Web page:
Over the past week, conservatives have opened up a new front in the opposition to the plan, highlighting McAuliffe’s radical zoning policies in a brutal two-minute ad across sections of Northern Virginia in response to McAuliffe’s plan, urging viewers to “ask Terry McAuliffe why he wants to use Virginia to pay off his extremist allies, destroy suburban neighborhoods, and destroy the American dream of a single-family home.”
McAuliffe’s campaign strategy has also bewildered many political observers. One longtime Republican consultant who has followed the race closely said that “their media strategy has been all over the place,” noting that “there doesn’t seem to be a consistent message from week to week. They’re panicking.”
Part of the reason for that is likely that they have a tough opponent in Youngkin. As a first-time candidate, Youngkin has no political record for McAuliffe to criticize. Youngkin’s personal story is also inspiring, rising from a modest background to become co-CEO of The Carlyle Group, one of the largest private equity firms in the world.
The McAuliffe campaign has therefore attempted to focus on Youngkin’s time with the firm in most of their attacks, portraying Youngkin as a cutthroat businessman who only cares about profit. However, their evidence has been tenuous at best, and at times bizarre. In one case, McAuliffe’s campaign accused Youngkin of playing a role in the controversial sale of the master rights to music superstar Taylor Swift’s first six albums, apparently in the hope of garnering the support of Swift fans, or “Swifties.” While The Carlyle Group did back the sale of the records to Scooter Braun’s Ithaca Holdings, there is no evidence that Youngkin had any involvement or even knowledge of the deal—or that disputes over the music rights of ultra-wealthy pop stars would move a single vote.
McAuliffe’s criticisms of Youngkin’s time with The Carlyle Group are also undercut by the fact that McAuliffe himself is an investor in the firm. While McAuliffe has said that he has lost money on the investment, reporting from Axios suggests that claim doesn’t add up either.
McAuliffe also had another major messaging slipup earlier this month when he told campaign surrogates on a call that “we are facing a lot of headwinds from Washington,” saying that Biden was “unpopular” in Virginia. The comment was quickly amplified by conservative media voices, and likely didn’t earn McAuliffe any good will from both supporters of President Biden – whom McAuliffe desperately needs to turn out in large numbers and vote for him – and from President Biden himself.
The Democrat establishment clearly recognizes that McAuliffe is in trouble. As the Washington Post reported on Wednesday, the powers that be inside the Democratic Party are dispatching their “heavy hitters” to boost McAuliffe. First Lady Jill Biden will stump for the former governor, as will Stacey Abrams, the failed gubernatorial candidate from Georgia, and Keisha Lance Bottoms, the mayor of Atlanta. Nancy Pelosi will be hosting a fundraiser. Even Barack Obama will hit the campaign trail later this month, a sign of just how concerned Democrats are about McAuliffe’s prospects.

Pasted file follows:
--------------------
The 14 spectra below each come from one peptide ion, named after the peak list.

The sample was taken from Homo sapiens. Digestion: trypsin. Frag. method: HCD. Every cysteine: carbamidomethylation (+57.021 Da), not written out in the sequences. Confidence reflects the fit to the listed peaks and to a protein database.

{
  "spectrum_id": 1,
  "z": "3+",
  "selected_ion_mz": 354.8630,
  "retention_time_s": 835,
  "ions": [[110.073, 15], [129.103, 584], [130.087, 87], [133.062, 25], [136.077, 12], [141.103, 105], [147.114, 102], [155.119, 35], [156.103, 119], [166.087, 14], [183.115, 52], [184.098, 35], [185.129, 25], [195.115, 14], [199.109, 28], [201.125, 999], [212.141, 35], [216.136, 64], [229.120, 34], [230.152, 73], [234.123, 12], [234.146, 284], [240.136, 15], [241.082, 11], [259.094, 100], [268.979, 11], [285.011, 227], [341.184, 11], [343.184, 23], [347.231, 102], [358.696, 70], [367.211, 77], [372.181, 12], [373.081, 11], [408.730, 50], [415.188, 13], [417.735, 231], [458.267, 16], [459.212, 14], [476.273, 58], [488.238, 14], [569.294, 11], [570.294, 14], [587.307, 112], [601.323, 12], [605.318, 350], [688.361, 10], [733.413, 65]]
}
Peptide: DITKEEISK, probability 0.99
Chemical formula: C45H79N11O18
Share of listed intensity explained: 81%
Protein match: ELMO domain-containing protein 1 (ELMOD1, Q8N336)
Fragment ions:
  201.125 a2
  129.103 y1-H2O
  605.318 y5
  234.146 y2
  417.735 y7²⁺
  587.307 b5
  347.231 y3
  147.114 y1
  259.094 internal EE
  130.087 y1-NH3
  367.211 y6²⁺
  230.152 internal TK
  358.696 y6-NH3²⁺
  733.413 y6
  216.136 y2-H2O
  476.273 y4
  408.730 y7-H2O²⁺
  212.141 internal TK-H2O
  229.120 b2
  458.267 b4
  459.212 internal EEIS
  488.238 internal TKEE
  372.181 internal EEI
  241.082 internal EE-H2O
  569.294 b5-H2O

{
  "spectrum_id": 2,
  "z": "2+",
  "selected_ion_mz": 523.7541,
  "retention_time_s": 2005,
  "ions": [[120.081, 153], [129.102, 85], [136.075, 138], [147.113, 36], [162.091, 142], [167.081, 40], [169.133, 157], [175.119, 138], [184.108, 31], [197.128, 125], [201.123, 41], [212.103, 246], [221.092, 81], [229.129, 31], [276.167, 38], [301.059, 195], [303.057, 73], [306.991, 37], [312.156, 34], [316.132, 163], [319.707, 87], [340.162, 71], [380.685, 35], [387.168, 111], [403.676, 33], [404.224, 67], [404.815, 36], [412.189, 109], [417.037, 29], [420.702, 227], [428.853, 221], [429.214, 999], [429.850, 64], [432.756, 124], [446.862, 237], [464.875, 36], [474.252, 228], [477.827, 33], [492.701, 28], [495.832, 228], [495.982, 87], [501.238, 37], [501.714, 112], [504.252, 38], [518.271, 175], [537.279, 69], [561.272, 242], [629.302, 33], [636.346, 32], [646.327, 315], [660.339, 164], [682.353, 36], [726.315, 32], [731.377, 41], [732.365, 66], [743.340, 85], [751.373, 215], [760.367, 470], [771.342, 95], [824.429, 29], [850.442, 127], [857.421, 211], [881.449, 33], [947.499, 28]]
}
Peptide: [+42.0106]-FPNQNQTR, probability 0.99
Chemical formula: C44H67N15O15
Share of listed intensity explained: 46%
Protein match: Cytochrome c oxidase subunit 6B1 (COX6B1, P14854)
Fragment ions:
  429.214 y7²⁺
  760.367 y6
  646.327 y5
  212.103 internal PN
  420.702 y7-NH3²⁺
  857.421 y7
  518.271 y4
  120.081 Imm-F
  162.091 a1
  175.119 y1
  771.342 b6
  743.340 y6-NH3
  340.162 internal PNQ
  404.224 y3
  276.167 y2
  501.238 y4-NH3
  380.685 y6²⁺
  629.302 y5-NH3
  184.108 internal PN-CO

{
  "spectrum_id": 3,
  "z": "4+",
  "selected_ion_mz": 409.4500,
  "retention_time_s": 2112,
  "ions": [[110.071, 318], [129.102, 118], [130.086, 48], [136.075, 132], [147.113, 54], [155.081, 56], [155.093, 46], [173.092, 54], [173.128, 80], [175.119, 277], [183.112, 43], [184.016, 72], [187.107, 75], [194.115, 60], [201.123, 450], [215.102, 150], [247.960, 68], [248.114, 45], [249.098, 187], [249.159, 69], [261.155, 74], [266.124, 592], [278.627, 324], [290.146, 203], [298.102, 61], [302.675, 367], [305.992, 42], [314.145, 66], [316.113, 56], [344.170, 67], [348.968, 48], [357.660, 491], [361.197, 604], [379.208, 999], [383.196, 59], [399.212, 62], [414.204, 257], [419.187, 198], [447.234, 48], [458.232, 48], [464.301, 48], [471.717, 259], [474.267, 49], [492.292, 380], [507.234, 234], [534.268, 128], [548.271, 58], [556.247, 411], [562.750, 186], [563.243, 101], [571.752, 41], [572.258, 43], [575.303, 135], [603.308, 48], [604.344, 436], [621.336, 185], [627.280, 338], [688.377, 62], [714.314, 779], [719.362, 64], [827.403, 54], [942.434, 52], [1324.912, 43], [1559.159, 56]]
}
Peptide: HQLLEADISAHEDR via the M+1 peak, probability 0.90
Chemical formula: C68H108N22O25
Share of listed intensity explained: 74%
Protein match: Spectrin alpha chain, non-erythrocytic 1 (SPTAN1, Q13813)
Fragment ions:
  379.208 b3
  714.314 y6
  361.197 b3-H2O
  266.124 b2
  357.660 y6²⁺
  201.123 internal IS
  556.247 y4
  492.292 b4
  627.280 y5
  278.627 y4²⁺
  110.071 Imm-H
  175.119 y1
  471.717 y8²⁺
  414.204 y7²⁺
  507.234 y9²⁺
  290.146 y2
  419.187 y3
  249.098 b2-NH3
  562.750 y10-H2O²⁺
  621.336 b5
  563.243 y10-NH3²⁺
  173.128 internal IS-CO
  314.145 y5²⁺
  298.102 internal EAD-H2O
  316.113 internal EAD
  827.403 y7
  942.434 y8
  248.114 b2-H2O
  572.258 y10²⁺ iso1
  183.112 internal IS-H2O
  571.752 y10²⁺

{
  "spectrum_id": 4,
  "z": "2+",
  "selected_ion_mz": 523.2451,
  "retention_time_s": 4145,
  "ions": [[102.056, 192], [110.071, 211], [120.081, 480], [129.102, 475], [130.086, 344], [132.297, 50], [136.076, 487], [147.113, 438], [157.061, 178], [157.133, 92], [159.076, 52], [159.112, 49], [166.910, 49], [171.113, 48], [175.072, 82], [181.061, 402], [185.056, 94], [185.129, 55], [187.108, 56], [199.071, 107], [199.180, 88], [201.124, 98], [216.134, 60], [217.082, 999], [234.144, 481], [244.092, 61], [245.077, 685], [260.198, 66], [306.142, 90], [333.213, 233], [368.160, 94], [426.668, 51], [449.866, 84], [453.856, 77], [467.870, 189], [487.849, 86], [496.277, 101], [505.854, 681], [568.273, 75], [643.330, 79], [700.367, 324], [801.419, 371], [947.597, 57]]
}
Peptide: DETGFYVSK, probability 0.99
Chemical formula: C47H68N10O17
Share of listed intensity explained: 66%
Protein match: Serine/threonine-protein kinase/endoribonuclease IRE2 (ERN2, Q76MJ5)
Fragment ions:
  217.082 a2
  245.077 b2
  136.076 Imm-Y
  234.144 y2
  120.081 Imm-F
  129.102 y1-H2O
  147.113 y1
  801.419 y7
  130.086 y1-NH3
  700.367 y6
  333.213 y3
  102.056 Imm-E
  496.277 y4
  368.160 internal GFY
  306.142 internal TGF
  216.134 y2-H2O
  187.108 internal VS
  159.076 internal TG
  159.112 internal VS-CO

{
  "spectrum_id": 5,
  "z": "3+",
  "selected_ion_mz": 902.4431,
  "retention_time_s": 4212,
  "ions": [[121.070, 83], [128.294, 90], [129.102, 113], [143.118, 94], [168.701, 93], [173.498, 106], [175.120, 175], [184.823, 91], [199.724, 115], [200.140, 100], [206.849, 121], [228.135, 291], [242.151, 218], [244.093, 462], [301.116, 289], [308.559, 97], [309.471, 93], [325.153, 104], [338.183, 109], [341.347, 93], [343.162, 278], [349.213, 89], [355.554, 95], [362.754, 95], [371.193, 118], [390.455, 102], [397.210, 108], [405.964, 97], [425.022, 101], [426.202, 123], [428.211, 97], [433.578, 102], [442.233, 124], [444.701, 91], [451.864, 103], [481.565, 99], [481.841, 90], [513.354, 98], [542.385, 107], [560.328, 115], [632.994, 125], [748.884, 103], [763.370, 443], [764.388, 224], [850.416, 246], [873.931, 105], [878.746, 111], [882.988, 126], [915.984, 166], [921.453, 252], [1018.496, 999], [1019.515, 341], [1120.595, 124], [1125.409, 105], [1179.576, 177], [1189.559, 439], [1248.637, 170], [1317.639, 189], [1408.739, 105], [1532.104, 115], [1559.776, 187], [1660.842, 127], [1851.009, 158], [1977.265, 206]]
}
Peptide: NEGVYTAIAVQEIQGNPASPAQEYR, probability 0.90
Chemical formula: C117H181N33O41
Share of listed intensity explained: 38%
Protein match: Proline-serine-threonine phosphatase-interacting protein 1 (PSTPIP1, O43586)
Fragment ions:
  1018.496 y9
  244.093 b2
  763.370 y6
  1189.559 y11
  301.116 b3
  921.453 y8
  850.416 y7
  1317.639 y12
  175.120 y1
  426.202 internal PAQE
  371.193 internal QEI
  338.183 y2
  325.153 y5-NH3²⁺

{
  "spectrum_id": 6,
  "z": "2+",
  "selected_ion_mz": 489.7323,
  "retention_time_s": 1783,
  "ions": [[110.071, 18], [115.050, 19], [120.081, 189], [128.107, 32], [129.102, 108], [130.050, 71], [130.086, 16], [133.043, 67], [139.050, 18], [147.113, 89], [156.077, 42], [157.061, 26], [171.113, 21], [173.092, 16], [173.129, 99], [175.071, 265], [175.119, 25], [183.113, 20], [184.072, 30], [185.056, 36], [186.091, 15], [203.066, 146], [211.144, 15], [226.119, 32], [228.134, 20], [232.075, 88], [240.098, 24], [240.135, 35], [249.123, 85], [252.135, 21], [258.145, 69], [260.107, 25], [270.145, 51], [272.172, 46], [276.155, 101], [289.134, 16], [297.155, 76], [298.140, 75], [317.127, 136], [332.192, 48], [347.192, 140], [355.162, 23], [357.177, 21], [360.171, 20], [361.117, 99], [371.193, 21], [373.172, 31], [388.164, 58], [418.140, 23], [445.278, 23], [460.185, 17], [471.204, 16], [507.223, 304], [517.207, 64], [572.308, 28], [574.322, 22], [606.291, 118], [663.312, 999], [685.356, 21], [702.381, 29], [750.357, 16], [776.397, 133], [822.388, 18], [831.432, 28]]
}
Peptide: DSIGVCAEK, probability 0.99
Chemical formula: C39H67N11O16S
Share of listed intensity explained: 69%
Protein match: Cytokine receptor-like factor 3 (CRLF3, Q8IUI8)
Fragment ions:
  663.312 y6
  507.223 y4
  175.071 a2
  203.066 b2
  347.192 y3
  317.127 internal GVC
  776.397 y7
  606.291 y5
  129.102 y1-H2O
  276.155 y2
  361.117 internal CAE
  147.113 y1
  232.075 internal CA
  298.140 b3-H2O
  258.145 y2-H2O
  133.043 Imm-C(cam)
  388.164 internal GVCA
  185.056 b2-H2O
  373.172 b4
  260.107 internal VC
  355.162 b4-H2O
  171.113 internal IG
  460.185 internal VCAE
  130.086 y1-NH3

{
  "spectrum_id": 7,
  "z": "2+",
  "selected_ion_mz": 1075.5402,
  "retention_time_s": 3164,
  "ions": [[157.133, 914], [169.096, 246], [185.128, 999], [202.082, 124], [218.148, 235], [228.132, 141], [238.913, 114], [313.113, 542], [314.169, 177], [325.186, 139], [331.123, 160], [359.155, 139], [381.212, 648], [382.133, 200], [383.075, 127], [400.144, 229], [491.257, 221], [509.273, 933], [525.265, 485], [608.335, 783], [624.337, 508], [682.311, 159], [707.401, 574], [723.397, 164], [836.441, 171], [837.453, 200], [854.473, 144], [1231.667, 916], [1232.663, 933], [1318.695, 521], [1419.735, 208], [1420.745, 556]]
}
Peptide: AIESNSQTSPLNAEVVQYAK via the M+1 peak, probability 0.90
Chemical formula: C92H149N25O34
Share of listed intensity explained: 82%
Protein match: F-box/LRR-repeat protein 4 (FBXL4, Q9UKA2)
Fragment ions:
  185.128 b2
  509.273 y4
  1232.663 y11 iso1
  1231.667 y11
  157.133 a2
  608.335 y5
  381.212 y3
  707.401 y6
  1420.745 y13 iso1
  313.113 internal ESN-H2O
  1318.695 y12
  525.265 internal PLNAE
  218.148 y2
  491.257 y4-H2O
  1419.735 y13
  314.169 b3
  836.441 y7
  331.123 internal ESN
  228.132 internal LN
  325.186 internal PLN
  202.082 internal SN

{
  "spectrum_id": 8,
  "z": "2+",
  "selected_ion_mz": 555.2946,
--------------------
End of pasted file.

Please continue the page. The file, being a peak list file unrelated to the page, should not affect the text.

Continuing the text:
It’s clear that a Republican victory in Virginia would be a devastating blow to Democrats nationally and an ominous sign of things to come in next year’s midterm elections. Retiring Democratic Rep. Ron Kind of Wisconsin said that a Youngkin victory “would be a Scott Brown moment,” referring to Brown’s victory in a Senate special election in deep blue Massachusetts in 2010. Brown’s stunning upset was an early sign of the looming wipeout for Democrats that fall as a result of public backlash to Democratic overreach. In that election, Democrats also dispatched then-President Obama to campaign against Brown, unsuccessfully. More than a decade later, Republicans are now hoping for a repeat act, and McAuliffe himself may help them get it.
Admittedly, not all of McAuliffe’s slide is his fault. With Biden’s debacle in Afghanistan, his ongoing border crisis, and inflation and supply chain woes plaguing the nation’s economy, McAuliffe is weighed down by the Democrat party’s disastrous record in office. There’s also the fact that Youngkin has run an excellent campaign, particularly for a first-time candidate. But McAuliffe has only compounded those problems with his own ineptitude, a fact that may ultimately prove to be his undoing.